Accuracy in Obese Patients

Additionally, SPECT/CT was reliable in overweight patients and in patients with torso or extremity melanomas — 2 groups in which the effectiveness of this technique has previously been questioned.

The researchers note that obesity "has been reported as a cause for the nonvisualization of SLNs on preoperative planar lymphoscintigraphy," but found no suggestion of this problem with SPECT/CT.

In a subgroup of 31 patients classified as obese (body mass index of 30 kg/m² or higher), positive histology was detected in 25% of SLNs (5 of 20) with SPECT/CT (7 patients) and in 9.1% of SLNs (4 of 44) with standard lymphoscintigraphy (24 patients) (P < .001).

More positive SLNs per obese patient were detected with SPECT/CT than with standard lymphoscintigraphy (0.71 vs 0.16; P < .001).

The current literature recommends against preoperative SPECT/CT for patients with torso or extremity melanoma, the researchers note. However, "in our study, we were able to demonstrate the reliability and effectiveness of preoperative SPECT/CT imaging for all [SLN excisions] without preselection by anatomical site," they write.

"Basically, this study confirms the improved identification of SLN in overweight melanoma patients, as well as those with tumors in the head and neck area. This does not mean that obese patients more frequently metastasize to the lymph nodes," Dr. Stoffels told Medscape in an email.

The fact that the study showed prolonged disease-free survival but not overall survival is likely related to the short follow-up time of 28.8 months, the researchers note.

Change in Melanoma Investigation?

Dr. Valdés Olmos, who was approached by Medscape Medical News for comment, said that "the universal use of SPECT/CT as recommended by the investigators will lead to the application of this modality in all nuclear medicine departments."

In the past few years, "standard gamma cameras have been progressively replaced by modern hybrid cameras with the possibility to acquire SPECT/CT in addition to standard planar images. However, SPECT/CT for the SLN procedures is only incidentally used in many nuclear medicine departments."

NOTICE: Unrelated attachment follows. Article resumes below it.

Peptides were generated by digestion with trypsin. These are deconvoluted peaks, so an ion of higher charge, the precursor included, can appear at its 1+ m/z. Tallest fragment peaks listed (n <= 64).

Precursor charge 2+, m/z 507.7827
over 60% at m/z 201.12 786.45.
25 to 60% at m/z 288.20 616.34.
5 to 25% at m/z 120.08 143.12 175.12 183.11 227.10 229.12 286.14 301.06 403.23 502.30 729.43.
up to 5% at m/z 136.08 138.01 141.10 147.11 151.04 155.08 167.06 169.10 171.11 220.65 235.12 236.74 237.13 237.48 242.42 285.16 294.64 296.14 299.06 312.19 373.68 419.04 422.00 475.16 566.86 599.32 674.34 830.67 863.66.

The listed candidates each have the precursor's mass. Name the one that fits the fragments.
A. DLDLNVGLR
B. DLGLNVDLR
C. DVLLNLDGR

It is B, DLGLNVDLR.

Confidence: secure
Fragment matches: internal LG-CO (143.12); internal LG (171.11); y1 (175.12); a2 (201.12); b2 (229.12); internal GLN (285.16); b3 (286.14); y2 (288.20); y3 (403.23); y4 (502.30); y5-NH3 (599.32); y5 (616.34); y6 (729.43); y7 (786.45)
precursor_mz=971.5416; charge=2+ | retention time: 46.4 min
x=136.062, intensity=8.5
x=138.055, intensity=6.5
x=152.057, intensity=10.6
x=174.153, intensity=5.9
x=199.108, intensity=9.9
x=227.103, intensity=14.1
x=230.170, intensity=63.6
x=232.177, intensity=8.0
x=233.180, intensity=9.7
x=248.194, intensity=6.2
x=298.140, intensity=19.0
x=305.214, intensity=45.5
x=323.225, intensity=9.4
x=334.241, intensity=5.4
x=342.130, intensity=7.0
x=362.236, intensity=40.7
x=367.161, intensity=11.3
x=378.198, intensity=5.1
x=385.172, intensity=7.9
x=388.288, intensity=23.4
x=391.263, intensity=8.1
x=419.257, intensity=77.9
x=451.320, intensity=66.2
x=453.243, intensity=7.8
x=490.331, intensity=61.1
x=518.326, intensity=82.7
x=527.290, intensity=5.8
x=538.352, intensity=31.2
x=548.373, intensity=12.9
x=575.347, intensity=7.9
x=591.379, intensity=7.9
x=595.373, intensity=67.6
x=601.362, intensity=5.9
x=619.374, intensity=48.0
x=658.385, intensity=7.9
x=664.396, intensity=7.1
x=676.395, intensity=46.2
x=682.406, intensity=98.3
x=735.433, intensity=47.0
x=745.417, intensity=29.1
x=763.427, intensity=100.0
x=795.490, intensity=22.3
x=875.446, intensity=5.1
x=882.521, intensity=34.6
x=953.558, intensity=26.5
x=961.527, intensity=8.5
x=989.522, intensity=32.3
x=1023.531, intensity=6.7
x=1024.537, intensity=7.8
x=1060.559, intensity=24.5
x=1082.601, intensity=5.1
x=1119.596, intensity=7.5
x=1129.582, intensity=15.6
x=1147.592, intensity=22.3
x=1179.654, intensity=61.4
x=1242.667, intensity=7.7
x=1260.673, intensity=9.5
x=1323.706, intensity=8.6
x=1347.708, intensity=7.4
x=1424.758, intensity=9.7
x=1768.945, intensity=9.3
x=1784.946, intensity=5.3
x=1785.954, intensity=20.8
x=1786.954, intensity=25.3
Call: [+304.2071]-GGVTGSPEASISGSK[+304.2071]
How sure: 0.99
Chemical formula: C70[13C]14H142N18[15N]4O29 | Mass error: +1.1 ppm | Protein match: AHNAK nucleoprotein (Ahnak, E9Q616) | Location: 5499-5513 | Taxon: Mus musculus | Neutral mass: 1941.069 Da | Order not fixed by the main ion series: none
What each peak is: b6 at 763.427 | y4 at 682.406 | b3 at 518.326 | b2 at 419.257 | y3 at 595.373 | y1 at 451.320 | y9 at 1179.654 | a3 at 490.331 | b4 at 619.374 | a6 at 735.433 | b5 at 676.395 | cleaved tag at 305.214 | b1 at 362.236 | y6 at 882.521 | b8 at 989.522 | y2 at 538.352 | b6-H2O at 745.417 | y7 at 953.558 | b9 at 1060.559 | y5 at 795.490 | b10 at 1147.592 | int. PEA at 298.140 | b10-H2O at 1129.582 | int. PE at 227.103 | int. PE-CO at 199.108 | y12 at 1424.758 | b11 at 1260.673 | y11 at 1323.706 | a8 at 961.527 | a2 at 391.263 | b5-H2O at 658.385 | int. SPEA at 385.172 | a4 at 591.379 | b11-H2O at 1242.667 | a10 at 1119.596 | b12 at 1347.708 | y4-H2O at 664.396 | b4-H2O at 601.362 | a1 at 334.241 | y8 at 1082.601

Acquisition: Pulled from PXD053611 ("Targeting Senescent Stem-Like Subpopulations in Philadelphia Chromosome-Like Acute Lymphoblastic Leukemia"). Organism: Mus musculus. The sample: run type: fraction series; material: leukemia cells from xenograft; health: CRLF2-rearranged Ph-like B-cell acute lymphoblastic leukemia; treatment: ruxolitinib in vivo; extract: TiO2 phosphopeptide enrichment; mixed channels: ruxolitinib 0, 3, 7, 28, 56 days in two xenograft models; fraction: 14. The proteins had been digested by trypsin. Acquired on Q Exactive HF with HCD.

Dr. Valdés Olmos and his group has published extensively on the subject of SPECT/CT imaging of SLN in melanoma, and recently reported similar findings in a smaller cohort (Ann Surg Oncol. 2012;19:1018-1023).

SPECT/CT provides "an anatomical roadmap enabling surgeons to know more precisely the location of SLN before the operation," he explained in an email. This can lead to the detection of more SLNs "in the vicinity of the primary lesions, in aberrant drainage locations, and in lymph node basins not depicted by standard planar scintigraphic images."

He added that "initial reports on the use of SPECT/CT for SLN detection in melanoma were principally positive for the head and neck.... [The study by Dr. Stoffels and colleagues] the first to demonstrate this advantage of SPECT/CT for all melanoma sites, making the SLN procedure more reliable and effective."

Additionally, their evaluation of a small number of obese patients demonstrates the ability of SPECT/CT to improve the detection of weak-signal SLNs that are frequently seen in obese patients, he noted. This might be "due to the correction for tissue attenuation, which can be applied with this modality."

The study was not supported by any grant or sponsor. Coauthor Dirk Schadendorf, MD, PhD, from University Hospital Essen, reports receiving consultancy fees, having board membership, and receiving lecture fees from GlaxoSmithKline, Novartis, Amgen, Bristol-Myers Squibb, Roche, Genentech, and MSD. Dr. Valdés Olmos has disclosed no relevant financial relationships.

JAMA. 2012;308:1007-1014. Abstract